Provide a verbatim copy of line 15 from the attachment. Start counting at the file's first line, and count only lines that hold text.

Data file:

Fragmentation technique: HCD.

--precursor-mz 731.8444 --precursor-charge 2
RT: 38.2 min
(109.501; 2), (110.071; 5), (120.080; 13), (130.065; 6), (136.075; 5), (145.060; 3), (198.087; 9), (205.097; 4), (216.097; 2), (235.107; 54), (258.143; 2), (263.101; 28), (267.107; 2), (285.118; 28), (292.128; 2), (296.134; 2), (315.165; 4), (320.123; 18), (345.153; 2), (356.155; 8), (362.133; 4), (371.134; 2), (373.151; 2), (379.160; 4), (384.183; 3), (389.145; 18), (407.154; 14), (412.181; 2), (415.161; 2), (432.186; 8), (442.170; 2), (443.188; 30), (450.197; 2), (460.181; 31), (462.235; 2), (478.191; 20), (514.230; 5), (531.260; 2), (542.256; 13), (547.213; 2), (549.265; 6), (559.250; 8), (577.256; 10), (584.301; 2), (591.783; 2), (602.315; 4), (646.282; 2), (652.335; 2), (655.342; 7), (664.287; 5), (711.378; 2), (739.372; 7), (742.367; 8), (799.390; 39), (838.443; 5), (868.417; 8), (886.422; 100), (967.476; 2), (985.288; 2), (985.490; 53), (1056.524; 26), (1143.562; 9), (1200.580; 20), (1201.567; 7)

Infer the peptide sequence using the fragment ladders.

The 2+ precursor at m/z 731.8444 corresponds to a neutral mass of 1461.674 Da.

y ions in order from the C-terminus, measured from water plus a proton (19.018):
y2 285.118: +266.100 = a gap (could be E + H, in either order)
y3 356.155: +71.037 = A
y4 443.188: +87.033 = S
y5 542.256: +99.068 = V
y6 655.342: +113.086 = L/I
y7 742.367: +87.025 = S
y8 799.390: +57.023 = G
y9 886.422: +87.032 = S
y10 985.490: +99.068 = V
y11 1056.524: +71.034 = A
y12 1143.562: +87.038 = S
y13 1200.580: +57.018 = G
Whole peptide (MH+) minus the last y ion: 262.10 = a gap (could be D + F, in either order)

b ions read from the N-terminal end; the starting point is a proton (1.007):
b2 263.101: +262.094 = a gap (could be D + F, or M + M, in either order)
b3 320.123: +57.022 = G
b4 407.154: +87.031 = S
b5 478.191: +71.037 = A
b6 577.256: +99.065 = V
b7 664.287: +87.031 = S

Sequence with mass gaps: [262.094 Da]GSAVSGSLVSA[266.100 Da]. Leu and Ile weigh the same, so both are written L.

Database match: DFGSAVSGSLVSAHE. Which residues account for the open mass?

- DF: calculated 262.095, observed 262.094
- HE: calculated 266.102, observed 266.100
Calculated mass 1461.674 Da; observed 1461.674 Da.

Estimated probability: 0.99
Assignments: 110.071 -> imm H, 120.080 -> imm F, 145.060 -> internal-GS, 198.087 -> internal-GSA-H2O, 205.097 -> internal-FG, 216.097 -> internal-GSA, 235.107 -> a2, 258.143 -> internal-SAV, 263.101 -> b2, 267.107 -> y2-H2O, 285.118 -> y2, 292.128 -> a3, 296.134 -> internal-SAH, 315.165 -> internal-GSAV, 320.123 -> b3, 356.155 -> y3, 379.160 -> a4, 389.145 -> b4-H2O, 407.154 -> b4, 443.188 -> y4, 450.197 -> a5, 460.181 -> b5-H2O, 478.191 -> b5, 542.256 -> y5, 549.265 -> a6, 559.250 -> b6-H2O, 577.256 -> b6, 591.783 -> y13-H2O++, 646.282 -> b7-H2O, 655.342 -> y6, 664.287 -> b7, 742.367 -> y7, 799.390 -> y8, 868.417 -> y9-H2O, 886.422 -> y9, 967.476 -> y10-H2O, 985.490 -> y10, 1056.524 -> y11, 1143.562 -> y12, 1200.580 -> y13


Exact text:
y9 886.422: +87.032 = S